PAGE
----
Before joining the MSC in February 2016, I spent 3 and a bit years working for the UK government as fishery manager. One of my roles was to assess the impacts that different fishing techniques have on protected marine environments. As with many elements of fisheries management, the answer to the question: “Which fishing method is most environmentally-sound?” isn’t as simple as it may seem.
It’s all about context
Any fishing will have an impact on the environment, but its relative impact depends on a range of factors.
The simple question above leads to many others, for example: Are enough fish being left in the ocean to allow them to reproduce and maintain a healthy population? Are other species being incidentally caught or damaged, and does this threaten their survival? How quickly can impacted habitat recover? Is there enough data to understand the impacts of fishing?
While it is true to say that bottom towed gear such as bottom trawls, scallop dredges and the like, is often associated with impacts on the sea floor, really all fishing techniques have a range of impacts on the environment: rod and line fishing, for example, can have less impact on bottom-dwelling creatures (known as ‘benthos’), but if heavily used, can result in overfishing and the depletion of important fish species. Although not generally thought to create much impact on benthos, lost or discarded long lines, crab pots and gill nets can have lasting impacts on sensitive ecosystems through their legacy of entanglement (known as ‘ghost fishing’).
What about trawling?
Trawling is a common form of commercial fishing as it allows the efficient capture of large volumes of fish living in shoals far below the surface.
Trawling is a method of fishing that involves pulling a fishing net through the water behind one or more boats. The net is called a trawl. Trawling can be done with various types of equipment (known as fishing gear). There are three main types of trawl:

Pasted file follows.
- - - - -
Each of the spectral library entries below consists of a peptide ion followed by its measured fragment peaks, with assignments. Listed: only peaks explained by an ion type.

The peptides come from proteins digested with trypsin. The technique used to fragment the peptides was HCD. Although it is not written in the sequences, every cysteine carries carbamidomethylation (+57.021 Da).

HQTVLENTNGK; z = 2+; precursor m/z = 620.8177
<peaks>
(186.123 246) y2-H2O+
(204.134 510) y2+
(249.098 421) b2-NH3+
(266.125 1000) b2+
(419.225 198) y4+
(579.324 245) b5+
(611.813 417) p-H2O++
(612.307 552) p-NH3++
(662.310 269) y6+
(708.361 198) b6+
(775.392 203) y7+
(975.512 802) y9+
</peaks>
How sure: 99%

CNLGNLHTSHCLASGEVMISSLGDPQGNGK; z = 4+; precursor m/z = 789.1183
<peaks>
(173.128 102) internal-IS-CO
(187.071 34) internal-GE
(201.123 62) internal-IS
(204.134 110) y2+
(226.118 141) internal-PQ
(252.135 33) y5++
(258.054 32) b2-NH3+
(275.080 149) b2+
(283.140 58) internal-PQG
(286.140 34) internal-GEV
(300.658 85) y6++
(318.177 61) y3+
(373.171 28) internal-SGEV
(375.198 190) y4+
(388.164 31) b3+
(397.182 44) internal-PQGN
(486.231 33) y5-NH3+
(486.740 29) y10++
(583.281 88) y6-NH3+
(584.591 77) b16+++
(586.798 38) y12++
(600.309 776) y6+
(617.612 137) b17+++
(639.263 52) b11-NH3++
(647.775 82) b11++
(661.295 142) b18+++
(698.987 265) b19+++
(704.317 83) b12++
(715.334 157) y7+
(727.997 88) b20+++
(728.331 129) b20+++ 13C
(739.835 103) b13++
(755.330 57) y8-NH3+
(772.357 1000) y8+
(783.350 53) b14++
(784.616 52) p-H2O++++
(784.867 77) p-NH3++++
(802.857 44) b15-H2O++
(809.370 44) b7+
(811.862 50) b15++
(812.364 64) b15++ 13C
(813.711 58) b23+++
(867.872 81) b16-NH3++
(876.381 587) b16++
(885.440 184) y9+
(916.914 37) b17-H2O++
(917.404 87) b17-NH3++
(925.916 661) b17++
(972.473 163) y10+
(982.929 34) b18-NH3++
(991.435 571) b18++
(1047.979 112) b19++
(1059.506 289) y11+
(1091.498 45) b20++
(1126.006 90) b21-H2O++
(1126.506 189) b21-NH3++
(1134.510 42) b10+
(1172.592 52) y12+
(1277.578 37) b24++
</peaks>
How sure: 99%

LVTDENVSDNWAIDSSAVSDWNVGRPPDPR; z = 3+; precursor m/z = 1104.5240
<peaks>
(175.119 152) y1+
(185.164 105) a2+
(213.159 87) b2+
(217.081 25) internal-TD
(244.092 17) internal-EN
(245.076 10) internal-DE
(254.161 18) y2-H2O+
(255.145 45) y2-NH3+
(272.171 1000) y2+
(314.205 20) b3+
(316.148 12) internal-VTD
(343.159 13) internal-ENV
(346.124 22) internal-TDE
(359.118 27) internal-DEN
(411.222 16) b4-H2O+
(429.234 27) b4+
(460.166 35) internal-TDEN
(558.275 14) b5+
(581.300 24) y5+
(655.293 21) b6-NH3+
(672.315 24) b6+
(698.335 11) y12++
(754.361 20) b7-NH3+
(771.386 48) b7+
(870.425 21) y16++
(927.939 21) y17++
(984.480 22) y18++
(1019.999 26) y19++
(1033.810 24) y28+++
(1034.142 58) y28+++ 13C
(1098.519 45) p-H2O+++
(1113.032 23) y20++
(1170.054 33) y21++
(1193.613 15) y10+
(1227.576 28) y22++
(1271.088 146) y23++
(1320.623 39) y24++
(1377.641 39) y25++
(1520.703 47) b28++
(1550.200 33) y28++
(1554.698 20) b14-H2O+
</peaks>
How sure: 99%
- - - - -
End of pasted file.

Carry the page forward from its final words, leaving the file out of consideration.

- Mid-water trawls make no contact with the seabed. These are often referred to as ‘pelagic trawls’.
- Semi-pelagic trawls are towed closer to the bottom and may sometimes come into contact with the seabed.
- Bottom trawls are in contact with the seabed.
The impact on the seabed varies greatly depending on the trawl’s weight and size, the area “swept” by the trawl, and the amount of time it is in contact with the seabed. In addition, the ecological consequences of trawling can vary considerably depending on the type and state of habitat being fished on. For example, trawling on shallow water ‘high energy’ sands will have a completely different impact to trawling on deep water muds or on areas that contain slow growing cold water corals.
Modern technologies, designed to reduce environmental impacts and conserve fuel by reducing drag, mean that trawling gear has been substantially modified in recent years. For example, weighted ropes used to weigh nets down on the seabed are being replaced with ‘rock hoppers’ – rubber wheels which allow the net to skip over the surface of the seafloor, reducing the time the gear is in contact with the bottom.
Other modifications, such as changing the mesh size and including ‘escape hatches’ or sorting grids, help to reduce the level of unintentional catch. This is important to ensure the sustainability of fishing, but also reduces the amount of unwanted, often lower value (from a commercial perspective), fish brought on board.
MSC certified fisheries making improvements